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Manufacturers Index - Joel Bates
Last Modified: May 16 2018 5:07PM by Jeff_Joslin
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Between 1827 and 1848, Jay Bates operated a machine shop and brass foundry that manufactured metal lathes, although fire engines and pumps were perhaps more important product lines for him. In 1848 he sold his business to A. L. Archambault.

Information Sources

  • December 1839 and March 1840 Journal of the Franklin Institute had text ads from Jay Bates.
    THE SUBSCRIBER continues to manufacture to order, FIRE ENGINES of a superior quality, of any size required, on the most simple and durable principles. Specimens of which may be seen. SUCTION ENGINES of a superior quality, competent to raise water upwards of twenty feet perpendicular height.
    NB. Machines in general made to order.
    JOEL BATES, No. 13 Drinkers’ Alley, Philadelphia.
  • The 1851-52 Thomson's Mercantile and Professional Directory, for the States of Delaware, Maryland, ... has a text ad for "A. L. Archambault, Machinist, No. 13 Drinker's Alley, Running from Front to Second, between Arch and Race, Philadelphia, (Successor to Joel Bates,) Manufactures Steam and Fire Engines, Steam Portable Hoisting Machines, Turning Lathes, Slide Rests, Planing Machines, Lever Presses, Stocks, Dies and Taps; also, Mill Gearing, Shafting and Machinery in general. Boring, Turning and Planing. Screws cut to any Pitch. N. B. Steam Boat and other Machinery repaired in a satisfactory manner, and on reasonable terms."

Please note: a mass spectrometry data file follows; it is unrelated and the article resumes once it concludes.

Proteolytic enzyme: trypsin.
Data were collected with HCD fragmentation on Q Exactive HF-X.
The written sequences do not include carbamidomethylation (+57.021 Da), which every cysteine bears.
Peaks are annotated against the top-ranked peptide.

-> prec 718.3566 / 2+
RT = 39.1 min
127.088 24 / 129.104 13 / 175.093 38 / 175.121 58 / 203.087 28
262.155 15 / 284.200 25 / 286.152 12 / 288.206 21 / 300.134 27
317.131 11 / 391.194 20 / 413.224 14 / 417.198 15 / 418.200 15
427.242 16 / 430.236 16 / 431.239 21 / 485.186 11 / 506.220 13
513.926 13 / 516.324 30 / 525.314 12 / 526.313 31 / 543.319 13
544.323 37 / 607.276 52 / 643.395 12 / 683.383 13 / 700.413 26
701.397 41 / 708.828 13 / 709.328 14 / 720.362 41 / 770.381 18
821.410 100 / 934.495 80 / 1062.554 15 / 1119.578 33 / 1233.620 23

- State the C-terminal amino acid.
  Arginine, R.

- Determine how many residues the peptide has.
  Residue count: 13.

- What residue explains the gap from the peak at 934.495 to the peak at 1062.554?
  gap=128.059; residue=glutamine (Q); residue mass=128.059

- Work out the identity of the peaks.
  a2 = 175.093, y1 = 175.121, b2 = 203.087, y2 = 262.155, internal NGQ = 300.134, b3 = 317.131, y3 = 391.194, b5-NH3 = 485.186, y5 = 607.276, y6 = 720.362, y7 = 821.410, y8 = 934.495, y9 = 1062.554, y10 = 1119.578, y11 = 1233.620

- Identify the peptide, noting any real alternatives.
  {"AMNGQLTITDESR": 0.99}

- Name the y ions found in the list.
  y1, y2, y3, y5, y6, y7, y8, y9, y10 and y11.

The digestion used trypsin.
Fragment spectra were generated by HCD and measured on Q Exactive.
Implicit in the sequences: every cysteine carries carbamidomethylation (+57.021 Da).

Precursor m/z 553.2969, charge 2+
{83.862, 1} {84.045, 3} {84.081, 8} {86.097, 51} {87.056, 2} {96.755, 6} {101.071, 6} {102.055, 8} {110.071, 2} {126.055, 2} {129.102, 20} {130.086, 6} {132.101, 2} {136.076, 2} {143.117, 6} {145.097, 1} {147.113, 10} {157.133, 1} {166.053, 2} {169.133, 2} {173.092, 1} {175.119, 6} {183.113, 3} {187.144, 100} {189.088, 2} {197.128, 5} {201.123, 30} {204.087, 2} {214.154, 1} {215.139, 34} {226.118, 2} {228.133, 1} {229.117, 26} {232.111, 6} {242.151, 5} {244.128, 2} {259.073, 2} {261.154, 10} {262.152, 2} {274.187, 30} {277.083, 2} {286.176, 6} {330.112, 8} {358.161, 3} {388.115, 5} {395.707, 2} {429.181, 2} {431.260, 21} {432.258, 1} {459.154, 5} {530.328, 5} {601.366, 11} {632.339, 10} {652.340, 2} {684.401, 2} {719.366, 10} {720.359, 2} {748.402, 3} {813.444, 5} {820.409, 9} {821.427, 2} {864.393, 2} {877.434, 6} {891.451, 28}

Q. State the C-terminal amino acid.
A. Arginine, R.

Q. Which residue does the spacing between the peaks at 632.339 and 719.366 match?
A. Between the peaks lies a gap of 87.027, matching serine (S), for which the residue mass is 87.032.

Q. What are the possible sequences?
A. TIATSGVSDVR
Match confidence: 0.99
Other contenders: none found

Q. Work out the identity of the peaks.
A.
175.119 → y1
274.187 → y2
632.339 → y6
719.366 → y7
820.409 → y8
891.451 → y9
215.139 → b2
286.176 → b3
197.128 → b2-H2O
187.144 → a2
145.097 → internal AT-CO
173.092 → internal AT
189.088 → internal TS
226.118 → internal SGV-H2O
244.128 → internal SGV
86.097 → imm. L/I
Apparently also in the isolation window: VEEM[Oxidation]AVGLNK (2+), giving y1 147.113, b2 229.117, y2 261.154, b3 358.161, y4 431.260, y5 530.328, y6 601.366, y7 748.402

• The 1899 book, Annals of Philadelphia and Pennsylvania in the Olden Time, mentions some fire engine makers, including "Sellers & Pennock built a few engines between 1820 and 1827, and Joel Bates between 1827 and 1840." That is the only mention of "Bates" anywhere in the book. Archambault is not mentioned at all.
  • The 2004 book by Andrew Dawson, Lives of the Philadelphia Engineers: Capital, Class and Revolution, 1830-1890, mentions in passing, "Achille Lucien Archambault, who bought the machine shop of Joel Bates on Drinker's Alley in 1848". Elsewhere in the book it mentions "Some small and medium builders, such as portable steam engine maker A. L. Archambault saved capital by dispensing with a foundry and instead bought in components."
  • An October 2004 document by Joseph H. Davis, An Annual Index of U.S. Industrial Production, 1790–1915: Technical Data Appendix lists "Hand Fire-Engine Producers", including Jay Bates of Philadelphia, active 1837-1845.